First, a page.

Comparisons with other libraries

There are already at least two mature parser combinator libraries for Elixir: NimbleParsec and ExSpirit so why write another one?

First I am learning about writing parsers with parser combinators and implementing my own seemed like a good way to learn more. I was especially motivated by Saša Jurić's talk where he builds up parser combinators from the ground up. Ergo owes a lot to his style.

Second the code of both ExSpirit & NimbleParsec is, given my relatively limited experience of Elixir, a little hard to digest. I wanted to handle errors better than I'd seen in any of their examples (which seemed to ignore this issue) and finding the code hard to understand made it difficult to do that.

So there are some notable differences between Ergo and NP/ExS that perhaps justify its existence:

First, and maybe difficult to spot, is that Ergo is implemented almost exclusively using functions and not macros while ExS/NP both make significant use of macros. My understanding is not sophisticated enough to understand quite what the macros are buying the user of those libraries but I was able to do without them except in one case. I introduced the lazy() parser combinator to handle parser recursion (I came across this when parsing values which may also be lists of values).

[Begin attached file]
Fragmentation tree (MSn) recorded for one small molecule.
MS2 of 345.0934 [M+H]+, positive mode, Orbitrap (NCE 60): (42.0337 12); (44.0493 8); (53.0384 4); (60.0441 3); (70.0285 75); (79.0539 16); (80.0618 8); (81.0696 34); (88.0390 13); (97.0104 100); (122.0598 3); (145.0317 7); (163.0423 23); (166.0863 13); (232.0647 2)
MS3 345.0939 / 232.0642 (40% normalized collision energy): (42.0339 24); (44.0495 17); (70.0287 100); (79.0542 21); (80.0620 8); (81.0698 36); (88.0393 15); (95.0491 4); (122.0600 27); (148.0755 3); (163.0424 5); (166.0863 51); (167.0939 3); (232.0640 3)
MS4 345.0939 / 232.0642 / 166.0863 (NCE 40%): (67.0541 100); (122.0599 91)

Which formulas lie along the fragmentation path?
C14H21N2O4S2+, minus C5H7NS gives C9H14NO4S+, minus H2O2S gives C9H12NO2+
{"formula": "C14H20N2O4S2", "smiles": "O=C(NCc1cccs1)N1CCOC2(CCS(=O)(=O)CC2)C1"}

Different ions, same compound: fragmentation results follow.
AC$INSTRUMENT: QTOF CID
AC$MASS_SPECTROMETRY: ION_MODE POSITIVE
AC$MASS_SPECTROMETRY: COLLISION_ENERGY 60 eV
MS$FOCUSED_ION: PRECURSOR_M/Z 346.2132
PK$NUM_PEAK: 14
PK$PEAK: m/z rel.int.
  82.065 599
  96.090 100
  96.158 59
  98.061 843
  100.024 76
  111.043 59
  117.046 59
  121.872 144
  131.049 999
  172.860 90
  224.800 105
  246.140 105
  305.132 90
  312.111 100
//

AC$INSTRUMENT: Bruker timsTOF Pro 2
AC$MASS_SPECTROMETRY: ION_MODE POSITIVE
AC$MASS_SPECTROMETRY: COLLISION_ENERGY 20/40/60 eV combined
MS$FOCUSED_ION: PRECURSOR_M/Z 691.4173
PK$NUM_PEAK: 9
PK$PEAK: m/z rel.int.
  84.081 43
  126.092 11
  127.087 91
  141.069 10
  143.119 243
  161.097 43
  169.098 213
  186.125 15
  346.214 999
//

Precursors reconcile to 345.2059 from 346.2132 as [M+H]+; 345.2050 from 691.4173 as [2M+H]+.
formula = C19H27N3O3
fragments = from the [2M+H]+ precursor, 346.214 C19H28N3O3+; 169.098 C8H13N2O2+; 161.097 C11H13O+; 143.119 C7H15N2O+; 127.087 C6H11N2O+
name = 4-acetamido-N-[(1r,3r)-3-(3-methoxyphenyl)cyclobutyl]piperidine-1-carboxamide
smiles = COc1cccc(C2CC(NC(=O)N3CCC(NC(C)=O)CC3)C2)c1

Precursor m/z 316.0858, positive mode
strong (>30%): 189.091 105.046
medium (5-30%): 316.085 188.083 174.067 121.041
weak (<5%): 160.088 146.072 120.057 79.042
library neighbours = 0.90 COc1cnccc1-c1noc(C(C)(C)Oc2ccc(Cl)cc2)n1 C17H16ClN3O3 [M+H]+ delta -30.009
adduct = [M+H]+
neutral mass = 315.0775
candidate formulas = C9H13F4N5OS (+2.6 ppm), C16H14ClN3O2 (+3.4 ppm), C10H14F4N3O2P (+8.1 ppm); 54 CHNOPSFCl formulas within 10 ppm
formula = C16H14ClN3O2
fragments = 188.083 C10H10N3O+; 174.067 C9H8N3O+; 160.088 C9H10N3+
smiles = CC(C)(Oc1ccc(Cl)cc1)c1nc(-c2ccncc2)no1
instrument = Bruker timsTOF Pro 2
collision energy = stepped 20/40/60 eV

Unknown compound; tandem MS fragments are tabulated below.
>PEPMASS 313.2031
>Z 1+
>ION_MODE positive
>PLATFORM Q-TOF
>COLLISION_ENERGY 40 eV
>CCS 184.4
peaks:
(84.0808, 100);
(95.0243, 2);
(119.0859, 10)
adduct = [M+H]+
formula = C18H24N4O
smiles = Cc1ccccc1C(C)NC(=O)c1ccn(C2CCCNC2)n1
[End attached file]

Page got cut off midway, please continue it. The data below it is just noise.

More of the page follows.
Second Ergo is built with error handling as one of its priorities. As a newbie I felt the need, so internally, Ergo parsers are not bare functions but Parser structs that assist with debugging. This takes the form of cycle detection and telemetry. See debugging for more information.

Third, ExS/NP make heavy use of the Elixir |> operator to combine parsers together, for example:

act =
    |> replace(:act)
    |> ignore(whitespace)
    |> concat(id)
    |> ignore(whitespace)
    |> ignore(char(?{))
    |> ignore(whitespace)
    |> optional(attributes)
    |> ignore(whitespace)
    |> concat(scene)
    |> repeat(ignore(whitespace) |> concat(scene))
    |> ignore(whitespace)
    |> ignore(char(?}))
    |> wrap

while in Ergo style you'd write:

act =
        literal("Act", ast: fn _ast -> :act end),

Perhaps unsurprisingly I prefer the Ergo style.

If you need something robust and high-performance I suspect you should be using NimbleParsec rather than Ergo. NP is written by Jose Valim himself and my understanding is that it makes good use of Elixir binary handling for performance.

If, on the other hand, you prefer the Ergo style and would benefit from the debugging support, you could try Ergo and I'd love to hear from you if you do.